Get Out (d. Jordan Peele USA 2017)

Please read ‘On Reviews‘ for a guide to how I write film reviews. Any spoilers are appropriately marked and, though I personally prefer to know little about a film before seeing it, there is a synopsis at the bottom for any who wish to see one.


 starfish starfish starfish starfish starfish


 starfish starfish starfish starfish starfish


 starfish starfish starfish starfish starfish


 starfish starfish starfish starfish starfish


Get Out (d. Jordan Peele USA 2017) is one of few more original horror films to come out recently. It’s the first film directed by Jordan Peele – who’s largely a TV actor. With the horror films mostly out today like The Conjuring (d. James Wan USA 2013) and Ouija (d. Stiles White USA/Japan 2014) we see a reliance on the supernatural mostly in the form of ghosts or demonic possession. Though this could be at the forefront of recent horror – there is a lot more beneath the surface. Get Out is certainly one of them. A film a lot more like films such as Society (d. Brian Yuzna USA 1989) or Shivers (d. David Cronenberg Canada 1975) or even Invasion of the Body Snatchers (d. Don Siegel USA 1956), whilst also playing the racism card for its theme. This film could be completely relevant and frightening or it could be boring and fear mongering.

A Horror

Get Out certainly boasts of its cast. There are some able performances here. However, through either script or direction, the point is lost on some of them. Some performances feel so stereotypically creepy and wrong as to almost be hilarious. I think back to a basic chant of ‘the greater good’ in Hot Fuzz (d. Edgar Wright UK/France/USA 2007). This largely takes from any horror that could be presented here despite the films best efforts to keep an unsettling atmosphere. This moves on in the later part of the film to something a bit more resembling the horror or of what’s beneath the surface. In much the same way that Martyrs (d. Pascal Laugier France/Canada 2008)or Hostel (d. Eli Roth USA/Germany/Czech Republic/Slovakia/Iceland 2005) does. Again, in Get Out, it’s a bit of a poor imitation for setting that horror.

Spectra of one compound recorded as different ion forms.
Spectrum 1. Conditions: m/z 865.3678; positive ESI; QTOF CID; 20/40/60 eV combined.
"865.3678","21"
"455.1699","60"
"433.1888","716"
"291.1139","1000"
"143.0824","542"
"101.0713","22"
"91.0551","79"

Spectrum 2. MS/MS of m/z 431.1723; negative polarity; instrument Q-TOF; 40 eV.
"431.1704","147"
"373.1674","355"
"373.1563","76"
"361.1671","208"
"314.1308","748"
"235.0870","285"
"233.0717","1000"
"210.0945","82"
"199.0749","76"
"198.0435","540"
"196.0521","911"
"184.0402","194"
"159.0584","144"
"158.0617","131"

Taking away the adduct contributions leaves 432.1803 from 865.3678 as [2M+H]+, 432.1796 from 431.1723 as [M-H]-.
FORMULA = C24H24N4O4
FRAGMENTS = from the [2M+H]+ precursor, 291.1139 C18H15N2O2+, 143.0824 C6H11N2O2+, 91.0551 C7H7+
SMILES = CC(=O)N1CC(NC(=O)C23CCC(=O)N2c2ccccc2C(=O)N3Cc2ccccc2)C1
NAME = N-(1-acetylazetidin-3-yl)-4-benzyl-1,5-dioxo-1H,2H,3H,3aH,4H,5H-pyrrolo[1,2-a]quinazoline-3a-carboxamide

Themes of Racism

As for the theme of racism. The film is trying to expose something that may be a rather horrible issue underlying American Culture. (Reportedly there are a high number of male black disappearances – again see here.). However, the way that the film handles this subject matter doesn’t quite explore this but shows a mere expression of the fear of its protagonist – Chris Washington (Daniel Kaluuya). To begin with this feels more relevant to a boyfriend meeting his girlfriend’s family, which feels against the point. SPOILERS: I also feel the decision for said girlfriend (Allison Williams) to be a part of the fear to be an almost poor cliché and that more effective drama could have been reached if she’d been with her boyfriend. Though, depending on how this is handled, could hinder the subject matter. END OF SPOILERS. One of the big questions to come out of this film is whether this film effectively demonstrates a problem or just incites fear and emphasises differences. A complex aim unfortunately, and the film may not work to this aim.


The themes irregardless of its execution: Get Out doesn’t quite know how to handle its performances in setting the atmosphere and tone throughout. With regards to this aspect the film doesn’t quite achieve its aims and can quite often fall into the unintentionally funny category. Perhaps there is a serious issue at work here but the film may completely miss this.


Chris Washington is about to meet his girlfriends parents but very quickly discovers there’s more at work here than he first thought.

Further Reading

Official Site

Interview with Jordan Peele

Interview with Daniel Kaluuya and Alison Williams

Interview with Cast and Crew

Overanalyzed (sic)

Get Out (d. Jordan Peele USA 2017)

Leave a Reply

Your email address will not be published.

once upon a time in hollywood still